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PostPosted: Thu Mar 11 10 2:53 pm    Post subject: Reply with quote

Take the order, take the payment, wash your hands, put on gloves and prepare the order and give it to the customer.



I know a lot of you will not want to do this because it sounds like too much trouble, but if you took the servsafe food managers certification course you would know this would be the correct sequence and steps for taking money and safely handling cooked/ready to eat food. Wink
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Pit Boss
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PostPosted: Thu Mar 11 10 7:56 pm    Post subject: Reply with quote

Servesafe teaches alot of rules and even more suggested techniques. Many people leave that class thinking everything they were taught is the law and they must follow their instruction. That is wrong. Taking the class is a wonderful idea, but study your local regulations to see what they require.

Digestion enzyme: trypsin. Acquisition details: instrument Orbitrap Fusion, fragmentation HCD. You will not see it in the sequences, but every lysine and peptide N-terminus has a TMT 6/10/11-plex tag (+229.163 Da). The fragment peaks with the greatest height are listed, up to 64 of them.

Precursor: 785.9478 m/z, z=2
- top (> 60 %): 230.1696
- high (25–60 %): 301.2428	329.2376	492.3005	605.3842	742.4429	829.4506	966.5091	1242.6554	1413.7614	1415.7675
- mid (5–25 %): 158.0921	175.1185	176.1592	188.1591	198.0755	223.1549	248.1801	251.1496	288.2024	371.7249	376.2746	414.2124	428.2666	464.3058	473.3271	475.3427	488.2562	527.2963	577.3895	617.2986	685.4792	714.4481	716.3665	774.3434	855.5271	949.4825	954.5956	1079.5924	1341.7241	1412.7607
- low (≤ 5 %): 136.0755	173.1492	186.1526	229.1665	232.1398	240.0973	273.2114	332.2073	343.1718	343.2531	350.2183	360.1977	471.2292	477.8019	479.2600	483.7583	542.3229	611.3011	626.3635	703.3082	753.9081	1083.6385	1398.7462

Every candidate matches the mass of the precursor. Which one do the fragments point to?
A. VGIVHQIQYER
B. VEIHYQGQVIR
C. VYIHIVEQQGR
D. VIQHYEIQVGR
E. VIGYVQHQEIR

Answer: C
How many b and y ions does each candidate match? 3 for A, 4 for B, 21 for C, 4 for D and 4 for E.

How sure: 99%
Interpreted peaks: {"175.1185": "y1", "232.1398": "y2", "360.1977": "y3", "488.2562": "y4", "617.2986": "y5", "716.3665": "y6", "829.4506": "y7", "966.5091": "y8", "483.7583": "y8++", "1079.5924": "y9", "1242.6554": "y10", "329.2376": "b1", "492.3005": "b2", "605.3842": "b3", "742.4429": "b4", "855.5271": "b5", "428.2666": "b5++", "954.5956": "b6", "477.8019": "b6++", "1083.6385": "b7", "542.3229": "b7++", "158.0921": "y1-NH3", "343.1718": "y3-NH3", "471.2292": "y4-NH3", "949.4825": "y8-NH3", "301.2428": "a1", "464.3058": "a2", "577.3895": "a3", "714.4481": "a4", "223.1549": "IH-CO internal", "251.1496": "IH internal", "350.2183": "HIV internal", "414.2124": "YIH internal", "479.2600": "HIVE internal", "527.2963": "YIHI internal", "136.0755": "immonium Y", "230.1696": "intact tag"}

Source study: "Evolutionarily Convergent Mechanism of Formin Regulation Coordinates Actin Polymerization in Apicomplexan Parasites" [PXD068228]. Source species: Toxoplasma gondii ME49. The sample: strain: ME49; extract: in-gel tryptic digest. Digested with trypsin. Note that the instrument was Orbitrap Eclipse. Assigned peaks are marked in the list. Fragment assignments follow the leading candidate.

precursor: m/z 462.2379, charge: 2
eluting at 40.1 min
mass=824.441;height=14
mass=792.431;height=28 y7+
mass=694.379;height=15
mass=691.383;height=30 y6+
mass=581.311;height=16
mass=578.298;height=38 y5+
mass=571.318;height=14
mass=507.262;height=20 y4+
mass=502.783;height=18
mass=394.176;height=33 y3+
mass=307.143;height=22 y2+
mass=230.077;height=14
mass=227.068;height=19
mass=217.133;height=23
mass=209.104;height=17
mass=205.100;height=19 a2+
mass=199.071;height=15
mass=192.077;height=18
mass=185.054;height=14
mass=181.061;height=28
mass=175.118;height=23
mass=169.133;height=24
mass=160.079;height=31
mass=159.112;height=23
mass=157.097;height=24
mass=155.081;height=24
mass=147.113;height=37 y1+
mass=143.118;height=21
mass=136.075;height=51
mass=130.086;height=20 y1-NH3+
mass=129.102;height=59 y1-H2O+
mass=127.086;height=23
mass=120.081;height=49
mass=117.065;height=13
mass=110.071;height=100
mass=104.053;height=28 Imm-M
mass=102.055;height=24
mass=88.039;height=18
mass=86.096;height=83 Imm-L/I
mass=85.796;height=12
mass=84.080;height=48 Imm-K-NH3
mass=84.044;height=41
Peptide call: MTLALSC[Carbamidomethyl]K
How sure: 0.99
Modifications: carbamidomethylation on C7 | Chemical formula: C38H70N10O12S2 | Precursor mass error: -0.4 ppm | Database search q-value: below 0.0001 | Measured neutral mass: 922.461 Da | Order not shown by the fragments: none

Personally, I wash, plate, take money, and wash again. In a vending situation this isn't always possible though.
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BBQMAN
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PostPosted: Thu Mar 11 10 9:25 pm    Post subject: Reply with quote

Jerk Pit Master wrote:
I primarily vend by myself unless it is a busy enough spot or event to warrant two or more people.

I use utensils for food handling and do do not wear gloves, except when I'm handling raw meat at the beginning of the day.

I also wash my hands every hour or more frequently if needed.


We do much the same.

The rules are there primarily to keep bare hands (that are obviously contaminated) from touching RTE foods.

The tongs work for us at our market, we never directly touch RTE food.

Or, as suggested, do like most fast food joints do and use the disposables.

Funny thing about gloves- if not used properly they are just as contaminated as any unclean hands ever were, maybe worse.

Because the wearer doesn't realize that just because they have gloves on doesn't mean they can scratch their bum, smoke a cigarette, and then blow their nose before using the same to hand out food. Wink Rolling Eyes Mad